Big cash seizure puts light on Nicaragua drug role

Mexican national Raquel Alatorre Correa, center, surrounded by fellow detainees, all facing organized crime and money laundering charges, attend a court hearing Friday to face additional indictments, in Managua, Nicaragua. Costa Rican authorities say Alatorre is believed to be the leader of a group posing as Televisa journalists transporting millions of dollars to Costa Rica to pay for a load of drugs that had been smuggled into the United States.

Mexican national Raquel Alatorre Correa, center, surrounded by fellow detainees, all facing organized crime and money laundering charges, attend a court hearing Friday to face additional indictments, in Managua, Nicaragua. Costa Rican authorities say Alatorre is believed to be the leader of a group posing as Televisa journalists transporting millions of dollars to Costa Rica to pay for a load of drugs that had been smuggled into the United States.

Most days the only vehicles on Highway 15 are battered trucks shuttling grain, coffee beans and cooking oil through the lush, mountainous highlands on the Honduras-Nicaragua border.

Then one recent morning, a convoy of six vans cruised down the two-lane road. All were emblazoned with the logo of the world’s largest Spanish-language television network, Televisa, and inside were 18 Mexicans with press badges, high-definition video cameras, microphones and a satellite dish.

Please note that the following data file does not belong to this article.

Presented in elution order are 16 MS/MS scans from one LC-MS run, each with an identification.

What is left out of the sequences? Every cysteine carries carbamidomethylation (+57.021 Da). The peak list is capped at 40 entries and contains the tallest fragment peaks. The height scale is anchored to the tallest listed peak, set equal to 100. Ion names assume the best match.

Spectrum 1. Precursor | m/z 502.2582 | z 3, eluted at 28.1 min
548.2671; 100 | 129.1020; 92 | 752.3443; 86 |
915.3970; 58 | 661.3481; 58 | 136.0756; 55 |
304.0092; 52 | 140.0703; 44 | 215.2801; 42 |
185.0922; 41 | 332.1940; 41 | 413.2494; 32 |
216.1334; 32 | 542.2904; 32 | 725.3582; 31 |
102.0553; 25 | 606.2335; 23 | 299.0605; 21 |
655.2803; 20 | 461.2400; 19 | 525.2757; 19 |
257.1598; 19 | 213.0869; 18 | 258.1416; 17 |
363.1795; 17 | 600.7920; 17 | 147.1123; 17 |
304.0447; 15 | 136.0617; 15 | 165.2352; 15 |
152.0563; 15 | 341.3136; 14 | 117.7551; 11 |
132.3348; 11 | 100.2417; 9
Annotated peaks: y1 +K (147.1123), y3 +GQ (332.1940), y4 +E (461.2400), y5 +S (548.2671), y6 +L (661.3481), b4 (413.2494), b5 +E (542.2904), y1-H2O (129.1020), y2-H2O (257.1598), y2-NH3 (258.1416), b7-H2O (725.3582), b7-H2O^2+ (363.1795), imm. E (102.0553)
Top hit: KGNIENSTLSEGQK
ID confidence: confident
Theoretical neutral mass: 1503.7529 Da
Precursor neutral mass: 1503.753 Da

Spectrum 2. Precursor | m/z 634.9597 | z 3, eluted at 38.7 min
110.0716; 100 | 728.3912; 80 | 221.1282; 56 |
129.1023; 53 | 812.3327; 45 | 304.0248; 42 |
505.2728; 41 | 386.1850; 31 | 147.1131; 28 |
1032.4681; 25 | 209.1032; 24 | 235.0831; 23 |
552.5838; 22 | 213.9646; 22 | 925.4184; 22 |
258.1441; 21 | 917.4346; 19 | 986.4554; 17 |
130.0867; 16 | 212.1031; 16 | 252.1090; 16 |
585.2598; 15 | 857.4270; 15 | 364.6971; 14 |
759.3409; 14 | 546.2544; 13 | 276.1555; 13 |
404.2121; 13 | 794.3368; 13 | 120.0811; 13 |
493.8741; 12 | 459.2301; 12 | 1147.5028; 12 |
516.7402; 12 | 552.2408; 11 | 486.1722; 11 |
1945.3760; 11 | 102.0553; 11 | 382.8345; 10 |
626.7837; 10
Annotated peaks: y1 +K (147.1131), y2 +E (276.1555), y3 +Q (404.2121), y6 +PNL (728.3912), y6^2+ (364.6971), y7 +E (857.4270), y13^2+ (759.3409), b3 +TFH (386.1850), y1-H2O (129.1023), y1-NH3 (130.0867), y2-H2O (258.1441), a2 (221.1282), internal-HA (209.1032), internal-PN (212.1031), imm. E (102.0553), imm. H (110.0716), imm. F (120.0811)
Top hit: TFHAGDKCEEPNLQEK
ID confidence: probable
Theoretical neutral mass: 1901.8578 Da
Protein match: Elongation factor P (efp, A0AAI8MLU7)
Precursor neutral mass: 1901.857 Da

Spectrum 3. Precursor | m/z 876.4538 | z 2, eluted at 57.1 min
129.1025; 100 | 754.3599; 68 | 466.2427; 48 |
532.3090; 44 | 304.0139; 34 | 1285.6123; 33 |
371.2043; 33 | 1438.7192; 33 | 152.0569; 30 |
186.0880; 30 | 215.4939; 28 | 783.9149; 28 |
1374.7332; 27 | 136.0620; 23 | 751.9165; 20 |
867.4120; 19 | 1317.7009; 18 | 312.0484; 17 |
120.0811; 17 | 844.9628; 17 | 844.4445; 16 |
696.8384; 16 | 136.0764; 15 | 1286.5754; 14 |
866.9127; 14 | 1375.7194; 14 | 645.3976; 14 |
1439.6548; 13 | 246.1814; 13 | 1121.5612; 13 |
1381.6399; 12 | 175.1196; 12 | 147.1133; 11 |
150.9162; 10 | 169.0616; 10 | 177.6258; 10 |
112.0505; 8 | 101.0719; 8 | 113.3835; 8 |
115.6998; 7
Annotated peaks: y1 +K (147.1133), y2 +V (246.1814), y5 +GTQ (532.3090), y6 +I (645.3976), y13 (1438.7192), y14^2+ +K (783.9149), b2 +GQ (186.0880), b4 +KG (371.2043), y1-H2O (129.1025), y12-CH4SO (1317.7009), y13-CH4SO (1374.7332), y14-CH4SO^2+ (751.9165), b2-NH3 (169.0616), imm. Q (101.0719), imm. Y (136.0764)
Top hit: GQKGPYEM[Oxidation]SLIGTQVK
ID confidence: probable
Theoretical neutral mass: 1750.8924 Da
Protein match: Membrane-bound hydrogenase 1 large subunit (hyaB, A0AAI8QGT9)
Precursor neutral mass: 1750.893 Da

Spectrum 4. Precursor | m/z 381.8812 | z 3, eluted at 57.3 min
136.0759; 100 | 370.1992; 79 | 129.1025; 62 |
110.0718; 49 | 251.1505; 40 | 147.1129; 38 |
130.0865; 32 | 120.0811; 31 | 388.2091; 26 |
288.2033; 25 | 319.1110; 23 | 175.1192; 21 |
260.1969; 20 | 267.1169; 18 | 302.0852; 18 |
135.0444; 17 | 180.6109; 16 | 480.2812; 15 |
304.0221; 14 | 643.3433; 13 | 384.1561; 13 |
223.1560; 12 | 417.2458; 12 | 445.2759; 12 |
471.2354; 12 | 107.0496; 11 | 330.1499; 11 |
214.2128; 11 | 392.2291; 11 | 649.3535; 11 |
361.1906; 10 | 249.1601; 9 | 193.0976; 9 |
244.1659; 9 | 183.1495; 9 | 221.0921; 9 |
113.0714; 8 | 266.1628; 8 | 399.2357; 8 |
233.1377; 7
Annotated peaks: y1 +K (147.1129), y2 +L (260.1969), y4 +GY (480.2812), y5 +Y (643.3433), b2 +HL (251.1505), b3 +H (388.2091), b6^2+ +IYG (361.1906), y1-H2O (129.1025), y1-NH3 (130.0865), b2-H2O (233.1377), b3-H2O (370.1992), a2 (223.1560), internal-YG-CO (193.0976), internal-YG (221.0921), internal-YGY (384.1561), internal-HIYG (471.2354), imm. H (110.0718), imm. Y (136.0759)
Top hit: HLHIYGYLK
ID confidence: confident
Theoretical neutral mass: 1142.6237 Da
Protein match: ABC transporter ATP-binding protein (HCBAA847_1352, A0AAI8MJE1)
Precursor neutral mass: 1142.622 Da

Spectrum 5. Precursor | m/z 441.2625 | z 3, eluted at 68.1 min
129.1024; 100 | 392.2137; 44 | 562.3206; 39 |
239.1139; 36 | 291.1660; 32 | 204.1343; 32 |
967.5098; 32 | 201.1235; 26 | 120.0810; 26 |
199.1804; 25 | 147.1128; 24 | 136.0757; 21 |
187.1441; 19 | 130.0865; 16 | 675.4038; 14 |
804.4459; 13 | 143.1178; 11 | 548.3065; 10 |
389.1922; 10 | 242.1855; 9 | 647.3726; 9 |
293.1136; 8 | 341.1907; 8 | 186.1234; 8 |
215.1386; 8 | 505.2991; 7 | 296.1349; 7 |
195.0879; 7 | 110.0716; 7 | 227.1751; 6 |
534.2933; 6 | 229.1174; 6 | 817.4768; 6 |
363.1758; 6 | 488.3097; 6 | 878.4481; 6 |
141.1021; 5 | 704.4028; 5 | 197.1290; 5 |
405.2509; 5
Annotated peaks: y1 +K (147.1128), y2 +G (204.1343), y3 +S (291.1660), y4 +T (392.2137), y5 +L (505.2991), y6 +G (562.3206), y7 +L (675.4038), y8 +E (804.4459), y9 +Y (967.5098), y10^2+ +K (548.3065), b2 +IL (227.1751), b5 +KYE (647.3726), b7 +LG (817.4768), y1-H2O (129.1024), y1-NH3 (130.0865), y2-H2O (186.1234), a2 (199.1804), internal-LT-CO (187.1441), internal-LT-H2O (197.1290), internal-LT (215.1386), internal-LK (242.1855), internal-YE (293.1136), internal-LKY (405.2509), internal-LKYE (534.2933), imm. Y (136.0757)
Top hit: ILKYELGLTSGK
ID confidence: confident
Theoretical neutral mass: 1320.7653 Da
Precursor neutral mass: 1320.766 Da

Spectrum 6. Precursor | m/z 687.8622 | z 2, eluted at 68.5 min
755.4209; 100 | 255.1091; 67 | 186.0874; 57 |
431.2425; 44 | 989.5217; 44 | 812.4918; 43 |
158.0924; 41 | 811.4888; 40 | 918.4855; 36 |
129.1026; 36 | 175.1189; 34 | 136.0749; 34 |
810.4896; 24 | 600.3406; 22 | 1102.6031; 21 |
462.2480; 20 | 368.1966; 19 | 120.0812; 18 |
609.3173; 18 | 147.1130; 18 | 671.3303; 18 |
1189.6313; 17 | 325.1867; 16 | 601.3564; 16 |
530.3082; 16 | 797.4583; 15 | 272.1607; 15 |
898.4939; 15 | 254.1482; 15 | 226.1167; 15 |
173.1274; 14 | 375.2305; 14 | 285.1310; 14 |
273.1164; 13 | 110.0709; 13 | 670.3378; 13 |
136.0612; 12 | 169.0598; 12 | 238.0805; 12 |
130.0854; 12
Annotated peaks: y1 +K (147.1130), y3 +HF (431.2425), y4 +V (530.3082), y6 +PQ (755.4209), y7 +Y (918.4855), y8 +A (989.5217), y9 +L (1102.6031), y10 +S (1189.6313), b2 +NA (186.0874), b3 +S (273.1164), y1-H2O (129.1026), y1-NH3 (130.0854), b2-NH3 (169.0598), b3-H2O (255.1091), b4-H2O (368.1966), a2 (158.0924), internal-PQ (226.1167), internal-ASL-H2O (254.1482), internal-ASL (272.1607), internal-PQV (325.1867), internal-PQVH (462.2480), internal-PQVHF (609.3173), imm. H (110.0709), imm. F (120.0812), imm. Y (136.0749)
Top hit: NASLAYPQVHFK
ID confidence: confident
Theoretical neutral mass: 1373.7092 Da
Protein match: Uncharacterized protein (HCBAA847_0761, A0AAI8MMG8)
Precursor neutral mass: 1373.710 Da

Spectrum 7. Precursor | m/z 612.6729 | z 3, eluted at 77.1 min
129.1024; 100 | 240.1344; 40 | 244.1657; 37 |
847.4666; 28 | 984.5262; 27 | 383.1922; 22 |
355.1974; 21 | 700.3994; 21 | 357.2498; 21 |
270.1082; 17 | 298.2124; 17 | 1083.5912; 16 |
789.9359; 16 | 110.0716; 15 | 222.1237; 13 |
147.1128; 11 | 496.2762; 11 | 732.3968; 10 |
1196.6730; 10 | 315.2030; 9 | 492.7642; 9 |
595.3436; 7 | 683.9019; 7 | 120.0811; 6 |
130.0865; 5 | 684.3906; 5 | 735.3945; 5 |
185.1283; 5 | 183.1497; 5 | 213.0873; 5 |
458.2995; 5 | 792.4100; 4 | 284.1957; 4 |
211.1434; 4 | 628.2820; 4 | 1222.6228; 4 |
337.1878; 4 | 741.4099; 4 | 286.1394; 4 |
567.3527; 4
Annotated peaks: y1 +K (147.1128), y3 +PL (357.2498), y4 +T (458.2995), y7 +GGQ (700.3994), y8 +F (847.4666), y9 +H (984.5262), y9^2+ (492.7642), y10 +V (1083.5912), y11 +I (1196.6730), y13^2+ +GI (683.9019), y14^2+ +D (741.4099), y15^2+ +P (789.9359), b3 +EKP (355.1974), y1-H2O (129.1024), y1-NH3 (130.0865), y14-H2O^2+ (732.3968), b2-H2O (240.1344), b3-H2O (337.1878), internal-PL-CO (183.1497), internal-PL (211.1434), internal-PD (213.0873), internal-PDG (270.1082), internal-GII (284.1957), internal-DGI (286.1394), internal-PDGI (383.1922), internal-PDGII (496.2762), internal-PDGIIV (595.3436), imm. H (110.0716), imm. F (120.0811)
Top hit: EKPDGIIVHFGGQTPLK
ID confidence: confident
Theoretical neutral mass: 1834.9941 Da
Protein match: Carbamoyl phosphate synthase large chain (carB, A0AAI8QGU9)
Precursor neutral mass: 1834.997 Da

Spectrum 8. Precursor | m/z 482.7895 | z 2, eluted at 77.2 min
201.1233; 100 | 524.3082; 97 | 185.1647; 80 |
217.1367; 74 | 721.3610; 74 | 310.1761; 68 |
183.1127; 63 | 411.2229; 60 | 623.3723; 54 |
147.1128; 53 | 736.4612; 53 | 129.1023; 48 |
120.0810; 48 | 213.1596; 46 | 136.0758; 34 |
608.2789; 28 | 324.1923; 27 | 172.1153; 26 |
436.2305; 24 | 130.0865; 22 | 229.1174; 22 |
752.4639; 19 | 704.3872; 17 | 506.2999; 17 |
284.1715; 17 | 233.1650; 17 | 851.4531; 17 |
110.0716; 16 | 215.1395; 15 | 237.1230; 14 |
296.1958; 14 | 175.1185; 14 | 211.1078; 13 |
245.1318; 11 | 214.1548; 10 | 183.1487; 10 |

Nicaraguan police were waiting. Acting on an anonymous tip from Honduras, officers pulled over the vans and after two days of investigation determined the occupants were falsely posing as employees of Televisa’s news division. Hidden beneath the sound boards and screens in three of the vans, officers found black gym bags stuffed with $9.2 million in cash.

The Aug. 20 seizure has pulled back the curtain on Nicaragua’s role as a conduit between South American cocaine producers and the Mexican drug cartels that move their product into the United States. It also shows how the gangs are resorting to ever-more inventive ways to move their profits out of the U.S. as authorities crack down harder on suspicious bank transfers and other relatively easy ways of moving money.

“It’s been a case that has drawn our attention. We are studying the way organized crime is operating,” said Nicaragua’s National Police spokesman, Commander Fernando Borge. “Organized crime is powerful and has many resources and it will try in every different way to get across our country.”

Nicaraguan police say the cash was destined for Costa Rica, where the fake journalists planned to pay for a load of drugs that had been smuggled into the United States.

Authorities here aren’t saying which cartel employed the woman and 17 men arrested — most of them in their 20s or 30s and most with addresses in Mexico City or its suburbs. Testimony in a high-profile trial in progress in Nicaragua has alleged, however, Nicaragua and Costa Rica are being used as transfer points in the trade between Colombian drug traffickers and the Sinaloa drug cartel, which is one of Mexico’s two most powerful criminal organizations.

The suspects were charged with drug trafficking at a court appearance Friday.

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